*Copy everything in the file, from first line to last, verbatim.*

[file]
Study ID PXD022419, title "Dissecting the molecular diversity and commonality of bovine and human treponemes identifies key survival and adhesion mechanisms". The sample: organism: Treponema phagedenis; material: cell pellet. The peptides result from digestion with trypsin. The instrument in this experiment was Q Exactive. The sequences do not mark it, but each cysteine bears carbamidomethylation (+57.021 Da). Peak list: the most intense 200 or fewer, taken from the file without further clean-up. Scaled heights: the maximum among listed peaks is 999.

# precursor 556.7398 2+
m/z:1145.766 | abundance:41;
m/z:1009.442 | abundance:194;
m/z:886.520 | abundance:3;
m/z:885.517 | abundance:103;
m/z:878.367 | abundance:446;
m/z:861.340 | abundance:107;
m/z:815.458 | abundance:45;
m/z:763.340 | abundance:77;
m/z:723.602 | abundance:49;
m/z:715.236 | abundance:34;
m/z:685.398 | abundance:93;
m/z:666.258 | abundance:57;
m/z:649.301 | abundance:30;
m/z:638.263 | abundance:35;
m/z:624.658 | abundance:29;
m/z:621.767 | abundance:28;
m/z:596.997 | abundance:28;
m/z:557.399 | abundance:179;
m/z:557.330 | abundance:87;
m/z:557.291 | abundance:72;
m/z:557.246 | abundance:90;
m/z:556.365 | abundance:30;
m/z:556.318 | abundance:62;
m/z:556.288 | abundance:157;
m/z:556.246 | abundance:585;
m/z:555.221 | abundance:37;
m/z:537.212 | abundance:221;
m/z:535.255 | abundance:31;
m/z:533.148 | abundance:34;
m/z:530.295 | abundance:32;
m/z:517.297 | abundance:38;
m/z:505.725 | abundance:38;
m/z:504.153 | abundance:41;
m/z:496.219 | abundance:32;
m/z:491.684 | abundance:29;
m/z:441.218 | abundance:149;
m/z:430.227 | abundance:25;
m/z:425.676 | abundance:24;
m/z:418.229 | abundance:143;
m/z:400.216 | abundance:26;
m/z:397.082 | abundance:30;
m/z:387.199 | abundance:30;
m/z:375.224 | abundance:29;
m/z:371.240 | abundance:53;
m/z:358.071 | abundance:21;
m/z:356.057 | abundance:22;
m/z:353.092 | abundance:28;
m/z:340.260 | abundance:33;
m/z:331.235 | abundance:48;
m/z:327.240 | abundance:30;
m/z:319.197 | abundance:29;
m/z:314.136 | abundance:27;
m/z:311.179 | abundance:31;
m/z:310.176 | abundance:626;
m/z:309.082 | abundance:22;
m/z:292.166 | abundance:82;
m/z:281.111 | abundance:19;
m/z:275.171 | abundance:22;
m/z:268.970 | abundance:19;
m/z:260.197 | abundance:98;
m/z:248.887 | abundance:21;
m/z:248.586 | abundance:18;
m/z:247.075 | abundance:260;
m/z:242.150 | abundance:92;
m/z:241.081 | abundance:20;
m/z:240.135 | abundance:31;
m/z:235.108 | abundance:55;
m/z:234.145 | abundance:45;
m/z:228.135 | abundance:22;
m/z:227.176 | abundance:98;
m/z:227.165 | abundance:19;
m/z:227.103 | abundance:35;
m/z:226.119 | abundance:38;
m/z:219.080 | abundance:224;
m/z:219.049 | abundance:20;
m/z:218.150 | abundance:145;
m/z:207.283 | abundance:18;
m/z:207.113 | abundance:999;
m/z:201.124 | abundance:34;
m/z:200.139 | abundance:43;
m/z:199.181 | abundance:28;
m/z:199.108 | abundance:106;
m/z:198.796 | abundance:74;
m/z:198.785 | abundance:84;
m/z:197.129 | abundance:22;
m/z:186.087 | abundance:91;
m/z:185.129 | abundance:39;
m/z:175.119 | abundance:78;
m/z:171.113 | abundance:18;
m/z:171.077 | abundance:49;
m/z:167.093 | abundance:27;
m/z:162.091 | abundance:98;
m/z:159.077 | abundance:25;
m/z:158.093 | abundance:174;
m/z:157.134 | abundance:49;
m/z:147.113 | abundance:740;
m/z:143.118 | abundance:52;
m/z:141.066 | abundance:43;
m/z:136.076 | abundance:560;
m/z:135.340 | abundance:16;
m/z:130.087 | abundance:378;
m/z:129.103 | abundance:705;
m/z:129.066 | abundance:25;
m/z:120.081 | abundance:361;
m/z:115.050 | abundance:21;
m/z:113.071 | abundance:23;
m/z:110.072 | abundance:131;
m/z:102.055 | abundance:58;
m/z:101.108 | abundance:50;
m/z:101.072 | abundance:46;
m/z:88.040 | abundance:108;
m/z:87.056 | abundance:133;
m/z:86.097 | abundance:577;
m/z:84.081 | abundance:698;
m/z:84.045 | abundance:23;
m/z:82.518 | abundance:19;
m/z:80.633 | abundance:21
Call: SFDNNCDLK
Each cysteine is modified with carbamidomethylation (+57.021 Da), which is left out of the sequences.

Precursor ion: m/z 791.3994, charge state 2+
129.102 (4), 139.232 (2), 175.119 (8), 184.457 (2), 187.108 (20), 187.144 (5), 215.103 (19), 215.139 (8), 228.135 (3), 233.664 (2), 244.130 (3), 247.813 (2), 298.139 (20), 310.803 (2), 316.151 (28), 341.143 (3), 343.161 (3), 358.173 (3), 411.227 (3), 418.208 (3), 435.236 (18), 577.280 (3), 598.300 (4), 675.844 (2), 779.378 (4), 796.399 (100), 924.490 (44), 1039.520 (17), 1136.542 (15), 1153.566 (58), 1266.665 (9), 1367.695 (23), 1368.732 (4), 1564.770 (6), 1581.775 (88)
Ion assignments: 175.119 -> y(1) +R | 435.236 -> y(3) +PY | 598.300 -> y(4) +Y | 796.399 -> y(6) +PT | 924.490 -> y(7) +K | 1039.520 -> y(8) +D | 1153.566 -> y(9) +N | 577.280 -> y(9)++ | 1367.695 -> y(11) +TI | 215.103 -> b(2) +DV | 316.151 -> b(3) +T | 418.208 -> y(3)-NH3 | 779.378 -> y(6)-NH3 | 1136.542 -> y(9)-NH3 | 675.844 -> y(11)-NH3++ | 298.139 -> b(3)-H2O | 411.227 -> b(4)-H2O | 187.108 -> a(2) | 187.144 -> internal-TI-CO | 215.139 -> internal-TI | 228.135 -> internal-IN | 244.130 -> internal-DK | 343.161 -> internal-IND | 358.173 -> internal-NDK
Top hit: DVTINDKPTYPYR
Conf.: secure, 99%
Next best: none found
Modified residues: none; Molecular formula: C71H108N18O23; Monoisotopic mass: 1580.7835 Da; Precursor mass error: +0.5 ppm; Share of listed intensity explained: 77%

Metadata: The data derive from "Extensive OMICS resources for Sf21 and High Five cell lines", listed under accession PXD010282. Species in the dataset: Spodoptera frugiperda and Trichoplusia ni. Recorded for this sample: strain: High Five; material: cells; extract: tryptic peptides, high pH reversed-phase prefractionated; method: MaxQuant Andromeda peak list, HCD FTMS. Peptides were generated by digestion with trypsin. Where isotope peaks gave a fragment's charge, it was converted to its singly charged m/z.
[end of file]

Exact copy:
Study ID PXD022419, title "Dissecting the molecular diversity and commonality of bovine and human treponemes identifies key survival and adhesion mechanisms". The sample: organism: Treponema phagedenis; material: cell pellet. The peptides result from digestion with trypsin. The instrument in this experiment was Q Exactive. The sequences do not mark it, but each cysteine bears carbamidomethylation (+57.021 Da). Peak list: the most intense 200 or fewer, taken from the file without further clean-up. Scaled heights: the maximum among listed peaks is 999.

# precursor 556.7398 2+
m/z:1145.766 | abundance:41;
m/z:1009.442 | abundance:194;
m/z:886.520 | abundance:3;
m/z:885.517 | abundance:103;
m/z:878.367 | abundance:446;
m/z:861.340 | abundance:107;
m/z:815.458 | abundance:45;
m/z:763.340 | abundance:77;
m/z:723.602 | abundance:49;
m/z:715.236 | abundance:34;
m/z:685.398 | abundance:93;
m/z:666.258 | abundance:57;
m/z:649.301 | abundance:30;
m/z:638.263 | abundance:35;
m/z:624.658 | abundance:29;
m/z:621.767 | abundance:28;
m/z:596.997 | abundance:28;
m/z:557.399 | abundance:179;
m/z:557.330 | abundance:87;
m/z:557.291 | abundance:72;
m/z:557.246 | abundance:90;
m/z:556.365 | abundance:30;
m/z:556.318 | abundance:62;
m/z:556.288 | abundance:157;
m/z:556.246 | abundance:585;
m/z:555.221 | abundance:37;
m/z:537.212 | abundance:221;
m/z:535.255 | abundance:31;
m/z:533.148 | abundance:34;
m/z:530.295 | abundance:32;
m/z:517.297 | abundance:38;
m/z:505.725 | abundance:38;
m/z:504.153 | abundance:41;
m/z:496.219 | abundance:32;
m/z:491.684 | abundance:29;
m/z:441.218 | abundance:149;
m/z:430.227 | abundance:25;
m/z:425.676 | abundance:24;
m/z:418.229 | abundance:143;
m/z:400.216 | abundance:26;
m/z:397.082 | abundance:30;
m/z:387.199 | abundance:30;
m/z:375.224 | abundance:29;
m/z:371.240 | abundance:53;
m/z:358.071 | abundance:21;
m/z:356.057 | abundance:22;
m/z:353.092 | abundance:28;
m/z:340.260 | abundance:33;
m/z:331.235 | abundance:48;
m/z:327.240 | abundance:30;
m/z:319.197 | abundance:29;
m/z:314.136 | abundance:27;
m/z:311.179 | abundance:31;
m/z:310.176 | abundance:626;
m/z:309.082 | abundance:22;
m/z:292.166 | abundance:82;
m/z:281.111 | abundance:19;
m/z:275.171 | abundance:22;
m/z:268.970 | abundance:19;
m/z:260.197 | abundance:98;
m/z:248.887 | abundance:21;
m/z:248.586 | abundance:18;
m/z:247.075 | abundance:260;
m/z:242.150 | abundance:92;
m/z:241.081 | abundance:20;
m/z:240.135 | abundance:31;
m/z:235.108 | abundance:55;
m/z:234.145 | abundance:45;
m/z:228.135 | abundance:22;
m/z:227.176 | abundance:98;
m/z:227.165 | abundance:19;
m/z:227.103 | abundance:35;
m/z:226.119 | abundance:38;
m/z:219.080 | abundance:224;
m/z:219.049 | abundance:20;
m/z:218.150 | abundance:145;
m/z:207.283 | abundance:18;
m/z:207.113 | abundance:999;
m/z:201.124 | abundance:34;
m/z:200.139 | abundance:43;
m/z:199.181 | abundance:28;
m/z:199.108 | abundance:106;
m/z:198.796 | abundance:74;
m/z:198.785 | abundance:84;
m/z:197.129 | abundance:22;
m/z:186.087 | abundance:91;
m/z:185.129 | abundance:39;
m/z:175.119 | abundance:78;
m/z:171.113 | abundance:18;
m/z:171.077 | abundance:49;
m/z:167.093 | abundance:27;
m/z:162.091 | abundance:98;
m/z:159.077 | abundance:25;
m/z:158.093 | abundance:174;
m/z:157.134 | abundance:49;
m/z:147.113 | abundance:740;
m/z:143.118 | abundance:52;
m/z:141.066 | abundance:43;
m/z:136.076 | abundance:560;
m/z:135.340 | abundance:16;
m/z:130.087 | abundance:378;
m/z:129.103 | abundance:705;
m/z:129.066 | abundance:25;
m/z:120.081 | abundance:361;
m/z:115.050 | abundance:21;
m/z:113.071 | abundance:23;
m/z:110.072 | abundance:131;
m/z:102.055 | abundance:58;
m/z:101.108 | abundance:50;
m/z:101.072 | abundance:46;
m/z:88.040 | abundance:108;
m/z:87.056 | abundance:133;
m/z:86.097 | abundance:577;
m/z:84.081 | abundance:698;
m/z:84.045 | abundance:23;
m/z:82.518 | abundance:19;
m/z:80.633 | abundance:21
Call: SFDNNCDLK
Each cysteine is modified with carbamidomethylation (+57.021 Da), which is left out of the sequences.

Precursor ion: m/z 791.3994, charge state 2+
129.102 (4), 139.232 (2), 175.119 (8), 184.457 (2), 187.108 (20), 187.144 (5), 215.103 (19), 215.139 (8), 228.135 (3), 233.664 (2), 244.130 (3), 247.813 (2), 298.139 (20), 310.803 (2), 316.151 (28), 341.143 (3), 343.161 (3), 358.173 (3), 411.227 (3), 418.208 (3), 435.236 (18), 577.280 (3), 598.300 (4), 675.844 (2), 779.378 (4), 796.399 (100), 924.490 (44), 1039.520 (17), 1136.542 (15), 1153.566 (58), 1266.665 (9), 1367.695 (23), 1368.732 (4), 1564.770 (6), 1581.775 (88)
Ion assignments: 175.119 -> y(1) +R | 435.236 -> y(3) +PY | 598.300 -> y(4) +Y | 796.399 -> y(6) +PT | 924.490 -> y(7) +K | 1039.520 -> y(8) +D | 1153.566 -> y(9) +N | 577.280 -> y(9)++ | 1367.695 -> y(11) +TI | 215.103 -> b(2) +DV | 316.151 -> b(3) +T | 418.208 -> y(3)-NH3 | 779.378 -> y(6)-NH3 | 1136.542 -> y(9)-NH3 | 675.844 -> y(11)-NH3++ | 298.139 -> b(3)-H2O | 411.227 -> b(4)-H2O | 187.108 -> a(2) | 187.144 -> internal-TI-CO | 215.139 -> internal-TI | 228.135 -> internal-IN | 244.130 -> internal-DK | 343.161 -> internal-IND | 358.173 -> internal-NDK
Top hit: DVTINDKPTYPYR
Conf.: secure, 99%
Next best: none found
Modified residues: none; Molecular formula: C71H108N18O23; Monoisotopic mass: 1580.7835 Da; Precursor mass error: +0.5 ppm; Share of listed intensity explained: 77%

Metadata: The data derive from "Extensive OMICS resources for Sf21 and High Five cell lines", listed under accession PXD010282. Species in the dataset: Spodoptera frugiperda and Trichoplusia ni. Recorded for this sample: strain: High Five; material: cells; extract: tryptic peptides, high pH reversed-phase prefractionated; method: MaxQuant Andromeda peak list, HCD FTMS. Peptides were generated by digestion with trypsin. Where isotope peaks gave a fragment's charge, it was converted to its singly charged m/z.